This can be shown by the teams’ PPDA (passes per defensive action), a statistic that can quantify the aggression and the degree in which teams employ a high press system. The lower the PPDA, the more intense the team was in their press. This season, Palace have averaged a PPDA of 19.3, meaning that, on average, for every 19.3 passes from the opposition, Palace commit a defensive action. Against Wolves, in the first 15 minutes, it was 12.0. That is a massive difference. Once Sakho came off, that number shot up to 22.0, and at one point during the match, around the 60th minute, Crystal Palace’s PPDA was at a whopping 54.0. Near the last fifteen minutes, they managed to pick it up, with a PPDA of 5.7, but after Wolves had scored two goals, and conceded none, it was likely that the home team would be more conservative to see the match out.
This aggressiveness is new for Palace, and Sakho’s role was to ensure that, as an outlet, Palace would not be caught out when pressing. Most teams who are used to pressing will attempt to win the ball back, and move forward, in an attempt to take advantage of the situation, and score quickly. Palace were the same, but they were a bit more cautious. When they’d win the ball back, two situations would happen. Either Wolves didn’t put much pressure on the ball, set up in their defensive shape, and Palace would begin an attacking phase, or, Wolves would attempt to regain possession. In this second scenario, Palace would use Sakho as a way to keep possession of the ball and hopefully switch the play without as much pressure from Wolves.
Wolves’ front three run riot
Wolves’ first 20 minutes were shaky, but once they settled into a rhythm, it was hard to see how Crystal Palace would go home with any points. The front three of Traoré, Jiménez, and Podence made all the difference.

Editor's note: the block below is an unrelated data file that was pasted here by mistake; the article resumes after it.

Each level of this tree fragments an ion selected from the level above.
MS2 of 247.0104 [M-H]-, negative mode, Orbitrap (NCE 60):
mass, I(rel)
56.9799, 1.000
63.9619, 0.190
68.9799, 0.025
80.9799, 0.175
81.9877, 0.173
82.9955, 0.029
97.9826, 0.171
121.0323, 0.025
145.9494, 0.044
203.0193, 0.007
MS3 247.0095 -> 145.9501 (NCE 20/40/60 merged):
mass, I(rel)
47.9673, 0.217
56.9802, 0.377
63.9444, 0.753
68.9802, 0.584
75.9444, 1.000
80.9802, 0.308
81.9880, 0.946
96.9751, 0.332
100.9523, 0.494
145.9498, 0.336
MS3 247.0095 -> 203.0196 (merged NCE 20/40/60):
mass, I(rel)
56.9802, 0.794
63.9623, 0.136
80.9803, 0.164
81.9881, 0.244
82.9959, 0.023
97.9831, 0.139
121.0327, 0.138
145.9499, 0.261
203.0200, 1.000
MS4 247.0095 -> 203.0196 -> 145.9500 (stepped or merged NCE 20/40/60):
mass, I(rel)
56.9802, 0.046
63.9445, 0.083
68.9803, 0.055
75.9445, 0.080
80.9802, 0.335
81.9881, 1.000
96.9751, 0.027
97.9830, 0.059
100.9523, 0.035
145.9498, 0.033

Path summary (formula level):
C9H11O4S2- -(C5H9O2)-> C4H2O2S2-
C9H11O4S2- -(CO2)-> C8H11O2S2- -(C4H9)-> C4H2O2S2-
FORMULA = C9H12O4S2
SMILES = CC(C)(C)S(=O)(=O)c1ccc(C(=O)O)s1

All three players were consistently involved in the attacks. The total of 45 attacks that Wolves had were evenly spread across all flanks, with 15 on the left, 11 through the middle, and 19 on the right.
The front three really focused on beating Crystal Palace in duels in their own box and taking shots from close range, which effectively would increase their chances of scoring. Seven out of Wolves’ nine shots came from inside the box, with both goals being scored from inside the box as well.
The technical ability of the front three, as well as wing-backs Doherty and Jonny really benefitted Wolves against Palace’s back four. The five of them were quick in their interplay, using short passes to make space against Palace’s backline. Palace were not only at a disadvantage numerical wise but more often than not, they were just too slow to deal with the quick passes between Wolves.
After that first strong spell from Palace, Wolves were just more proactive than their opponents. It may be because Palace have little to fight for in the Premier League this season, but they never had a plan B, and lacked any sort of fight going forward.
With this win, Wolves now have one more push before guaranteeing themselves Europa League next season, with a must-win match against Chelsea at Stamford Bridge as their last game of the season. Should Wolves drop points in London, they’d have to hope that Tottenham matches their result. If Wolves do end up finishing in sixth, it would be a fantastic season for them, one that technically wouldn’t be over, since they are still competing in this season’s Europa League competition.
Crystal Palace’s last match of the season is against Spurs, funnily enough. Despite it being back at Selhurst Park (that is if you believe that home games still hold an advantage without fans), Palace will be facing a very hungry and motivated Spurs side. Spurs have been in European competitions since the 2010 season, and have been in the Champions League since 2016. Europa League would be a step backwards, but they’d rather match that than have no European football at all next season. Palace have not been in great form for a while now, and a final season home win should be a priority.